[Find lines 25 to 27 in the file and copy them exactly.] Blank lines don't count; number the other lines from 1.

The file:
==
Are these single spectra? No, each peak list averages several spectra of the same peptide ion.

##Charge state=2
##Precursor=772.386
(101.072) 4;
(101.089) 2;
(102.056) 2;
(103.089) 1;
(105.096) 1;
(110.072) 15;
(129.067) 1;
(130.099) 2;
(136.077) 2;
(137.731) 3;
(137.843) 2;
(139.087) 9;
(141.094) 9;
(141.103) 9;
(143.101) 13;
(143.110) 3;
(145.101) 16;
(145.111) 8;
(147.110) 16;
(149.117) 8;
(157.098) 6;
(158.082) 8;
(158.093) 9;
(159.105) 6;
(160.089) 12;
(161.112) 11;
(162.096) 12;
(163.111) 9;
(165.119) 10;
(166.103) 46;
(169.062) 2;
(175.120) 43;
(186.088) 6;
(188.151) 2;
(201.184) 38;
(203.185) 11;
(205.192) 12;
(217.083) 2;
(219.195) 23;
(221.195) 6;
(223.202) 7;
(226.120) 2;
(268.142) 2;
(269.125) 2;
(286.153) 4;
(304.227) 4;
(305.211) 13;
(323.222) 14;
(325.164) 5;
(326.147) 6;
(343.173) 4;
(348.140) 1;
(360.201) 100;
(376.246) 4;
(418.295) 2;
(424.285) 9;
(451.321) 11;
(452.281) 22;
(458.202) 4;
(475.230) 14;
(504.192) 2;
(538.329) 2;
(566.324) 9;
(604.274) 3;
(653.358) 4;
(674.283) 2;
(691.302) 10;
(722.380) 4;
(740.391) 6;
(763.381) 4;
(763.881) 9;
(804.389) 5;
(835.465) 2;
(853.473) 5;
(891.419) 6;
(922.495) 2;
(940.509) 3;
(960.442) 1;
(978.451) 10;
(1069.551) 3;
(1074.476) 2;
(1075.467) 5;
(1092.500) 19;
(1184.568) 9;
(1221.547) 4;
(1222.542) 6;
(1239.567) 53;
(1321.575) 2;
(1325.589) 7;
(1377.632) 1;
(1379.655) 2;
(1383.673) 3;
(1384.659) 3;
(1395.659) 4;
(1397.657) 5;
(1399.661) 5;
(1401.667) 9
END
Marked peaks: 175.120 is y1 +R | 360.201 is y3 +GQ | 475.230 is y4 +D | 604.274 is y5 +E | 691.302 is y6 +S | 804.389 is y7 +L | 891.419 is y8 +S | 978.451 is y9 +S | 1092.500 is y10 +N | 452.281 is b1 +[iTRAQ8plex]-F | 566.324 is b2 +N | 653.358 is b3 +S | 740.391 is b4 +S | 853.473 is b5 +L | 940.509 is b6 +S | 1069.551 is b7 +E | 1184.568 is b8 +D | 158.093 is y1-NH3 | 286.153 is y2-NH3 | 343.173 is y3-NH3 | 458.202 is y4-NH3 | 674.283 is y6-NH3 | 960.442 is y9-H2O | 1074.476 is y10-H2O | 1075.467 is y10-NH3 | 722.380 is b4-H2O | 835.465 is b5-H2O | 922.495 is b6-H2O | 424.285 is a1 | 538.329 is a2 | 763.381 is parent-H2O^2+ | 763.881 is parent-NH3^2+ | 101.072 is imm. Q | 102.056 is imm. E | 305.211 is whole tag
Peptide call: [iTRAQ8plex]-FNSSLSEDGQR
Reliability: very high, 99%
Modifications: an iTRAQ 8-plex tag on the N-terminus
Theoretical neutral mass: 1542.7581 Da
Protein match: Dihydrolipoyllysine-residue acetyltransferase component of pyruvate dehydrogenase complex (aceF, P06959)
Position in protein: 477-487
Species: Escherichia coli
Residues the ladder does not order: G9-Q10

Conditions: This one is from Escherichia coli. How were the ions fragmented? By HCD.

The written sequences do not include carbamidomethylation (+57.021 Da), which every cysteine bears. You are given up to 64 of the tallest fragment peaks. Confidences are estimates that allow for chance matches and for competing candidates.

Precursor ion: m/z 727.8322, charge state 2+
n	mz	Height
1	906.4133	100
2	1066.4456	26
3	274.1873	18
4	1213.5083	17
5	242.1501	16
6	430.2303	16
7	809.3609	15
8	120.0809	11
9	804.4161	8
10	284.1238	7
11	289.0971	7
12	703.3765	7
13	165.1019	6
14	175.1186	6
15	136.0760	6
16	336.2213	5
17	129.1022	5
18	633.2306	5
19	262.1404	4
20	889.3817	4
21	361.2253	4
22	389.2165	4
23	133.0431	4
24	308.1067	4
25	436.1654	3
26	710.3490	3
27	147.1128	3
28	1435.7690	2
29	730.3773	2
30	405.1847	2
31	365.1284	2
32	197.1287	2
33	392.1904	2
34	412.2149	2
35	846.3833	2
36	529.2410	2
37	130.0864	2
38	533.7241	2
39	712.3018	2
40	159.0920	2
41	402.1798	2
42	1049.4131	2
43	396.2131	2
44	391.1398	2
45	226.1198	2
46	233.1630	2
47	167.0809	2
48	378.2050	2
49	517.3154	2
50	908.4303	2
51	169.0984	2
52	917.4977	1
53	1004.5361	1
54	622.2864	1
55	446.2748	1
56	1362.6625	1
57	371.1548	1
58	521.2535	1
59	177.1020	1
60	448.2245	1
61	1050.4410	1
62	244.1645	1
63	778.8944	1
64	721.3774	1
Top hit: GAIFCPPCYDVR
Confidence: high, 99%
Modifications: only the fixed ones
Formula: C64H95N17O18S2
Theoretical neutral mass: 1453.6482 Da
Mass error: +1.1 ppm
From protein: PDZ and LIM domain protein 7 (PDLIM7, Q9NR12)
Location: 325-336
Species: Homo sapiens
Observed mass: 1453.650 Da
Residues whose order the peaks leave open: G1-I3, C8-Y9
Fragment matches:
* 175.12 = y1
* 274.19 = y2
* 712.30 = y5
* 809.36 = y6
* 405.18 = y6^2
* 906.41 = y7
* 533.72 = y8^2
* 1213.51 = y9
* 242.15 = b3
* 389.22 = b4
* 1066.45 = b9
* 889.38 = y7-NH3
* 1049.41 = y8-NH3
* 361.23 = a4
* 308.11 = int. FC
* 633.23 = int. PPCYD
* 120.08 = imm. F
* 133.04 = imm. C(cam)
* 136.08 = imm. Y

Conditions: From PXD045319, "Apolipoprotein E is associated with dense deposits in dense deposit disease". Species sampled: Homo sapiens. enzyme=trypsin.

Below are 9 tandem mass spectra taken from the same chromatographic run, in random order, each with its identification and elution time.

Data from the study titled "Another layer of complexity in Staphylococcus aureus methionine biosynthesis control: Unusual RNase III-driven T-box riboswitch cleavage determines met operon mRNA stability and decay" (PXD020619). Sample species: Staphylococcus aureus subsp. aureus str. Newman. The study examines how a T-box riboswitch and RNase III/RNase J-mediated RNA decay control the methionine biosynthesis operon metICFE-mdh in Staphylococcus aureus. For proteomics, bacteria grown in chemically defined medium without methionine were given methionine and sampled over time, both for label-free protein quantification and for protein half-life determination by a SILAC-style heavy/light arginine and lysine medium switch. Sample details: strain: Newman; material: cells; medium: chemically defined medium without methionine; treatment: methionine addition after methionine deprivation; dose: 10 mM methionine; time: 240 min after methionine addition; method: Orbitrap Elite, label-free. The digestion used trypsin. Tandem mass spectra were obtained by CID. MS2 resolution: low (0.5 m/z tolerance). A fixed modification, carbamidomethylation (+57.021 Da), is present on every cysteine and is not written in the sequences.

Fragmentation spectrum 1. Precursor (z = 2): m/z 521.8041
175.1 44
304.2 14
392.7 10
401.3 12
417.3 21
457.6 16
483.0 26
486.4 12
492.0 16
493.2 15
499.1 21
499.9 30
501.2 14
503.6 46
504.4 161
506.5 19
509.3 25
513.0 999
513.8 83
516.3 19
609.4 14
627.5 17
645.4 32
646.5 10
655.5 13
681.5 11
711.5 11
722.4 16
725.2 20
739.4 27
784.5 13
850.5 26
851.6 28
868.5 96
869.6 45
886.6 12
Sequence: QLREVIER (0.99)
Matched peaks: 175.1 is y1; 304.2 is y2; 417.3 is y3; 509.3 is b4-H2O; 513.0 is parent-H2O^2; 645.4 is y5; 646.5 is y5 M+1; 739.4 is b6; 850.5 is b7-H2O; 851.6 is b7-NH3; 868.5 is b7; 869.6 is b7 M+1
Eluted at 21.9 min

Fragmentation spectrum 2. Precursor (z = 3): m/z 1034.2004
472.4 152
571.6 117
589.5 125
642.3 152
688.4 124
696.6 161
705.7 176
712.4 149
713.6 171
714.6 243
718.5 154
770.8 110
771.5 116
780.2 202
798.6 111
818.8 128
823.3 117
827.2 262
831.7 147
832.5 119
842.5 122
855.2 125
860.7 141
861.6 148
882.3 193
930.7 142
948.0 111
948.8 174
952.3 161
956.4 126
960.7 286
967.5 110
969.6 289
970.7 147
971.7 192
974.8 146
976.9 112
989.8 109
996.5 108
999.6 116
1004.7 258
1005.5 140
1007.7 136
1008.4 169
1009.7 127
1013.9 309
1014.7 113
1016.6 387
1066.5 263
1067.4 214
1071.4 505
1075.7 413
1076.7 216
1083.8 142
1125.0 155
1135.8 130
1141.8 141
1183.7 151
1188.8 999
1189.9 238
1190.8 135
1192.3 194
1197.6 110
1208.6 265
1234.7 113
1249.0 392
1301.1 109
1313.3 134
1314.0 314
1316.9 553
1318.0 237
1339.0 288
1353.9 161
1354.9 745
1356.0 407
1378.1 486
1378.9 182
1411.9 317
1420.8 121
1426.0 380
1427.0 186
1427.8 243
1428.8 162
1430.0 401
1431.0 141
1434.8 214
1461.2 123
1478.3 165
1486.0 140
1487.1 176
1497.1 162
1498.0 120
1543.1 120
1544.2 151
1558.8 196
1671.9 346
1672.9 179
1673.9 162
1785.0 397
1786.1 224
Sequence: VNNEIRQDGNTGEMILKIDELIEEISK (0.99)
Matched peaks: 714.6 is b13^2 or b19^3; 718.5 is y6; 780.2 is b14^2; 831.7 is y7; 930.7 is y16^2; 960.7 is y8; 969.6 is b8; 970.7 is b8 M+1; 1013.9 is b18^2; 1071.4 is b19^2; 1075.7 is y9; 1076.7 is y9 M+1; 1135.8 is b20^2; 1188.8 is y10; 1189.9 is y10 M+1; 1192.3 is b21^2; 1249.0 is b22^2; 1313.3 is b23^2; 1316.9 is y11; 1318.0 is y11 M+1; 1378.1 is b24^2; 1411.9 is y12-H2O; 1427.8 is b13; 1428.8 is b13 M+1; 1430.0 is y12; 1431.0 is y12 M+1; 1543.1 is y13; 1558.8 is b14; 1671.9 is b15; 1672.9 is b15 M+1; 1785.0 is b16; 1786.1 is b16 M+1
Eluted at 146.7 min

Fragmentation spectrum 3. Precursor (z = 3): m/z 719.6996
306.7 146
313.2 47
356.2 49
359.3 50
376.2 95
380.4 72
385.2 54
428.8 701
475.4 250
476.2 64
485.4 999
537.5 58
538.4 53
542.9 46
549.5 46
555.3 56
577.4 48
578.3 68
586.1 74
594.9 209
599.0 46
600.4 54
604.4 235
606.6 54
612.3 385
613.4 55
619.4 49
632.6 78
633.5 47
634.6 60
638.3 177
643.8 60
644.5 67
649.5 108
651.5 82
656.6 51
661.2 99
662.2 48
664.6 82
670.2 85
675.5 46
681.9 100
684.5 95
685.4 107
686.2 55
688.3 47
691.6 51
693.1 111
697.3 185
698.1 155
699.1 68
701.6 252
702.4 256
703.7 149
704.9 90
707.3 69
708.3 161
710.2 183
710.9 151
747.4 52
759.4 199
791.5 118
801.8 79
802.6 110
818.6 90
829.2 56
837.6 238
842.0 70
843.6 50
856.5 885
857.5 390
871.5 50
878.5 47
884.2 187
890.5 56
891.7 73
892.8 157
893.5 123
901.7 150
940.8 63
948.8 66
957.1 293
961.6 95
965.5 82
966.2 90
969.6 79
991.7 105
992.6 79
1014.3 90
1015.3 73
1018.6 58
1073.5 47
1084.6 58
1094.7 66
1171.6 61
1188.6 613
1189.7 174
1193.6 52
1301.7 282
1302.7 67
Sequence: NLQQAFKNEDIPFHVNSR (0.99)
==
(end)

(158.082) 8;
(158.093) 9;
(159.105) 6;